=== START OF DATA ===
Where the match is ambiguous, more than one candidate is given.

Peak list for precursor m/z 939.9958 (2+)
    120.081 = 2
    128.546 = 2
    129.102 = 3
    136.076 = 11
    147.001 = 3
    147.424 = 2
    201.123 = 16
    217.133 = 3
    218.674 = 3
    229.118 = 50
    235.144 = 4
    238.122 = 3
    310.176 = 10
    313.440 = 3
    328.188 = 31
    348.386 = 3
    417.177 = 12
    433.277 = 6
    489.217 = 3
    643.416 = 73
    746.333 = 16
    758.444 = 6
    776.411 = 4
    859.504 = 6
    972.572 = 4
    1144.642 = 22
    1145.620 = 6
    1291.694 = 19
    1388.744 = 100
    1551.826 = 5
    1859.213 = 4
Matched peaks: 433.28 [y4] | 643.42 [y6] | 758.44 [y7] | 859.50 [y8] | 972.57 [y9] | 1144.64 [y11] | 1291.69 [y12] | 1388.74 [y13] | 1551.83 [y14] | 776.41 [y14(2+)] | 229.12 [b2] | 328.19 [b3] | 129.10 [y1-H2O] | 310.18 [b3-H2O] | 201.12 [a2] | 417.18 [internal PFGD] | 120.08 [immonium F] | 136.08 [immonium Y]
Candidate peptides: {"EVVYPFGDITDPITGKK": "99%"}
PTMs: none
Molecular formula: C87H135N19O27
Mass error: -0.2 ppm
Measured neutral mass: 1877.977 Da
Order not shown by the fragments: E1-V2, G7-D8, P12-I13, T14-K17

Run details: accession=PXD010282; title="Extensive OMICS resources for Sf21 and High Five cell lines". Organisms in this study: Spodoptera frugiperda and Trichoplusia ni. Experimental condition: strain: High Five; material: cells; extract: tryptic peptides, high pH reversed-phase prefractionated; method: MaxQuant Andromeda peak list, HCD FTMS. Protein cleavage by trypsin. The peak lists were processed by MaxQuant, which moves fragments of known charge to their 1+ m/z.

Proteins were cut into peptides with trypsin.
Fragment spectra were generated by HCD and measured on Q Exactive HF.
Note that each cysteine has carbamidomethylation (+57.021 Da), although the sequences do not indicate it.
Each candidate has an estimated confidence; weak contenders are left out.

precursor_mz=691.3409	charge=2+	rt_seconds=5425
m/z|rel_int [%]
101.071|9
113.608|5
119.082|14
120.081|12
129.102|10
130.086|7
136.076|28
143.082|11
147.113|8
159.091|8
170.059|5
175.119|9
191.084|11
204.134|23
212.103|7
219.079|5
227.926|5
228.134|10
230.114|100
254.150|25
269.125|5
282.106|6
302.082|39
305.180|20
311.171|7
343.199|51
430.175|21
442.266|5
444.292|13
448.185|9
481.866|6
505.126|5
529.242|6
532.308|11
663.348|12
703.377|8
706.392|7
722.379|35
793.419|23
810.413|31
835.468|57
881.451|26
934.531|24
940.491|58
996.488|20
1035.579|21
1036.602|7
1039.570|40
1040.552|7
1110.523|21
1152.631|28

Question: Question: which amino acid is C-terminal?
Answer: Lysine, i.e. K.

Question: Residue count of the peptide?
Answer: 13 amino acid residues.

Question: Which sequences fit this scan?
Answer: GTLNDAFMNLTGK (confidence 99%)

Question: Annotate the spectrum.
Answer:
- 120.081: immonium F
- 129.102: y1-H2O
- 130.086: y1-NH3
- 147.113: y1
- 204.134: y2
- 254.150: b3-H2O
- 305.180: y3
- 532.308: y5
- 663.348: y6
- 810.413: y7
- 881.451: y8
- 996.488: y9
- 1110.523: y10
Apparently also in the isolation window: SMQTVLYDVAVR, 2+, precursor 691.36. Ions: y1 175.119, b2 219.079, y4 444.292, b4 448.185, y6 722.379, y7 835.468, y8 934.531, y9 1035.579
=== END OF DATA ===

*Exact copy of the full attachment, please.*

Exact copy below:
Where the match is ambiguous, more than one candidate is given.

Peak list for precursor m/z 939.9958 (2+)
    120.081 = 2
    128.546 = 2
    129.102 = 3
    136.076 = 11
    147.001 = 3
    147.424 = 2
    201.123 = 16
    217.133 = 3
    218.674 = 3
    229.118 = 50
    235.144 = 4
    238.122 = 3
    310.176 = 10
    313.440 = 3
    328.188 = 31
    348.386 = 3
    417.177 = 12
    433.277 = 6
    489.217 = 3
    643.416 = 73
    746.333 = 16
    758.444 = 6
    776.411 = 4
    859.504 = 6
    972.572 = 4
    1144.642 = 22
    1145.620 = 6
    1291.694 = 19
    1388.744 = 100
    1551.826 = 5
    1859.213 = 4
Matched peaks: 433.28 [y4] | 643.42 [y6] | 758.44 [y7] | 859.50 [y8] | 972.57 [y9] | 1144.64 [y11] | 1291.69 [y12] | 1388.74 [y13] | 1551.83 [y14] | 776.41 [y14(2+)] | 229.12 [b2] | 328.19 [b3] | 129.10 [y1-H2O] | 310.18 [b3-H2O] | 201.12 [a2] | 417.18 [internal PFGD] | 120.08 [immonium F] | 136.08 [immonium Y]
Candidate peptides: {"EVVYPFGDITDPITGKK": "99%"}
PTMs: none
Molecular formula: C87H135N19O27
Mass error: -0.2 ppm
Measured neutral mass: 1877.977 Da
Order not shown by the fragments: E1-V2, G7-D8, P12-I13, T14-K17

Run details: accession=PXD010282; title="Extensive OMICS resources for Sf21 and High Five cell lines". Organisms in this study: Spodoptera frugiperda and Trichoplusia ni. Experimental condition: strain: High Five; material: cells; extract: tryptic peptides, high pH reversed-phase prefractionated; method: MaxQuant Andromeda peak list, HCD FTMS. Protein cleavage by trypsin. The peak lists were processed by MaxQuant, which moves fragments of known charge to their 1+ m/z.

Proteins were cut into peptides with trypsin.
Fragment spectra were generated by HCD and measured on Q Exactive HF.
Note that each cysteine has carbamidomethylation (+57.021 Da), although the sequences do not indicate it.
Each candidate has an estimated confidence; weak contenders are left out.

precursor_mz=691.3409	charge=2+	rt_seconds=5425
m/z|rel_int [%]
101.071|9
113.608|5
119.082|14
120.081|12
129.102|10
130.086|7
136.076|28
143.082|11
147.113|8
159.091|8
170.059|5
175.119|9
191.084|11
204.134|23
212.103|7
219.079|5
227.926|5
228.134|10
230.114|100
254.150|25
269.125|5
282.106|6
302.082|39
305.180|20
311.171|7
343.199|51
430.175|21
442.266|5
444.292|13
448.185|9
481.866|6
505.126|5
529.242|6
532.308|11
663.348|12
703.377|8
706.392|7
722.379|35
793.419|23
810.413|31
835.468|57
881.451|26
934.531|24
940.491|58
996.488|20
1035.579|21
1036.602|7
1039.570|40
1040.552|7
1110.523|21
1152.631|28

Question: Question: which amino acid is C-terminal?
Answer: Lysine, i.e. K.

Question: Residue count of the peptide?
Answer: 13 amino acid residues.

Question: Which sequences fit this scan?
Answer: GTLNDAFMNLTGK (confidence 99%)

Question: Annotate the spectrum.
Answer:
- 120.081: immonium F
- 129.102: y1-H2O
- 130.086: y1-NH3
- 147.113: y1
- 204.134: y2
- 254.150: b3-H2O
- 305.180: y3
- 532.308: y5
- 663.348: y6
- 810.413: y7
- 881.451: y8
- 996.488: y9
- 1110.523: y10
Apparently also in the isolation window: SMQTVLYDVAVR, 2+, precursor 691.36. Ions: y1 175.119, b2 219.079, y4 444.292, b4 448.185, y6 722.379, y7 835.468, y8 934.531, y9 1035.579